Residents Of Melb’s Locked Down Towers Say Government-Provided Food Is Woefully Inadequate

Residents trapped inside the locked down Flemington and North Melbourne housing commission blocks say food provided to them by the state government is sometimes expired, mismatched or culturally inappropriate.

As part of the state government’s response to the recent surge in coronavirus cases, people living inside the towers aren’t able to leave for any reason for five to 14 days, including to shop for essentials. Police have been deployed to guard all the exits.

That leaves them completely reliant on food provided by the government and volunteers.

Although the meals are frozen, some of them still have use-by dates which expired months ago.

Some Muslim residents say they’ve been given meals with pork, despite not being able to eat the meat for religious reasons, while vegetarians have also complained about receiving meals containing meat.

Other food boxes provided on the first day of the lockdown were missing essential ingredients or mismatched altogether, residents say.

In one post, a resident complained of being given “Weet-Bix with no milk” and “tuna with no bread”. Ducking out to buy milk simply isn’t an option.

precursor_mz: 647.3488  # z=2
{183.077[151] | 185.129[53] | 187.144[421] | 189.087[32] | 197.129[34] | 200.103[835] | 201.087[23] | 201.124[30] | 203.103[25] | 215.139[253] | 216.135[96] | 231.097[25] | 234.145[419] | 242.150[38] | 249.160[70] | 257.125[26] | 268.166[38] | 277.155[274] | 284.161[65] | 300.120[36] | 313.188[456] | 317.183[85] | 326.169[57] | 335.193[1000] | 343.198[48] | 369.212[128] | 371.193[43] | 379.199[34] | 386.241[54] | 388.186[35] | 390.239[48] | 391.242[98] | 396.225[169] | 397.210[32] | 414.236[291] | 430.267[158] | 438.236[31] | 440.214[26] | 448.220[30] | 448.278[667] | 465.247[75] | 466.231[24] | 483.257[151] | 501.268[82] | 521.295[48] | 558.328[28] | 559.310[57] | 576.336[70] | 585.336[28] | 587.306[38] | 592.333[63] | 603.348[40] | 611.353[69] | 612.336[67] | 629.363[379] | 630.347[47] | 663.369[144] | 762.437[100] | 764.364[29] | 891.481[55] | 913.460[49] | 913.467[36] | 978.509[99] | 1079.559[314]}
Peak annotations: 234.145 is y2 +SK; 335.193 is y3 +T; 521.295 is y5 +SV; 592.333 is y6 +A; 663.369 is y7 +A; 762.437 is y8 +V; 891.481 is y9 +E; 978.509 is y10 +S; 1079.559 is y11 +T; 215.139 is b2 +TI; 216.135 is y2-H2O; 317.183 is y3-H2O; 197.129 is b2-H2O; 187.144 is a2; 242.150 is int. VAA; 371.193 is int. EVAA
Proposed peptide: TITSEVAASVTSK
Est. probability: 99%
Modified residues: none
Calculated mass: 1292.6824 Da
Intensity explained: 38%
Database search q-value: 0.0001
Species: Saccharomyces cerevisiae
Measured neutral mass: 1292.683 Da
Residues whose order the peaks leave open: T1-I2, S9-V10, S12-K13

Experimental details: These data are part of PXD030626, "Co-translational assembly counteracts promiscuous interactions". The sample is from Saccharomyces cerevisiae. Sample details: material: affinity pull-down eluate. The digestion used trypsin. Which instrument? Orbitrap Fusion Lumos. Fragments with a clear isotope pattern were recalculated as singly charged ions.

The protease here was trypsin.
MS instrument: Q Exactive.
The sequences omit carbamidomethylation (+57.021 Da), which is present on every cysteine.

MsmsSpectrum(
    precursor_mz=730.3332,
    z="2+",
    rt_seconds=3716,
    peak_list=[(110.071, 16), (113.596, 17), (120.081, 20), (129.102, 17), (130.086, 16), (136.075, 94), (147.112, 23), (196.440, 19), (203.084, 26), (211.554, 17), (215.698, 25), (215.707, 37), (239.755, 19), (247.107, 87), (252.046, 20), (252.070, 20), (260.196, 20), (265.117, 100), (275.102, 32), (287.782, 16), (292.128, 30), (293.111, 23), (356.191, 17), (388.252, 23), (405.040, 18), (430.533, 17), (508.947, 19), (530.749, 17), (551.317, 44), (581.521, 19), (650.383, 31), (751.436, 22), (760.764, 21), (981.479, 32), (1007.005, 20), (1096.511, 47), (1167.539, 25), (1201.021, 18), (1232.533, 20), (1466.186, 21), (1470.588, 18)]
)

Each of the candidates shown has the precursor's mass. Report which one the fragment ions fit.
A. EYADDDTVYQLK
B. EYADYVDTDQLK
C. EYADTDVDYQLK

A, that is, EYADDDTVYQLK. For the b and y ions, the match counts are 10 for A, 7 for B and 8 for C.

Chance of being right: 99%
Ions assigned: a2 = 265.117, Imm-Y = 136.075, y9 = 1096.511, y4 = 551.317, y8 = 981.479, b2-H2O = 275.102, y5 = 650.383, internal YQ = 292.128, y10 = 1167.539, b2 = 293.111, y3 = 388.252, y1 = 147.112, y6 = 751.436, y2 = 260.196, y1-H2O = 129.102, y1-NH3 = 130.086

The meals themselves are being left on the floor outside each apartment’s door, with some residents saying they feel like they’re being treated like dogs.

Residents say nobody knocked or told them when the food was being dropped off, and in some cases, food has started to thaw before residents even knew about it.

One resident told The New Daily she had been given just four sausage rolls in the space of 48 hours, while her vegetarian neighbour was given meat pies which “looked like dog food in a plastic bag.”

While Premier Daniel Andrews yesterday said bread and milk had been delivered to every apartment, residents told The Age this is simply not the case.

“When it comes to locking up people, you can’t have bureaucracy like this stopping things like food,” Somali community leader and tower resident Ahmed Dini told the newspaper.

But at a time when the government’s provision of essential food has been slammed, the community has mobilised.

People close to the affected families have formed MutualAID SE to deliver fresh food and other essentials to locked down residents in the towers. AMSSA Youth Connect, another organisation active in the area, has also coordinated efforts to get food into homes.

Sikh Volunteers Australia, which delivered almost 70,000 meals around Australia since the pandemic started, has redirected its efforts towards the locked down towers.

The Asylum Seeker Resource Centre catering team has also started providing meals, while the Victorian Trades Hall is raising money, although it has not made clear how this will be spent.

Finally, Coles and Woolies say they’ve been donating thousands of boxes and bags full of food and other essentials.

Without the contributions of these volunteers and donations, it’s unclear how long residents would have waited for milk to go with their Weet-Bix, let alone food which is adequate for the wide range of cultures of those who call the towers home.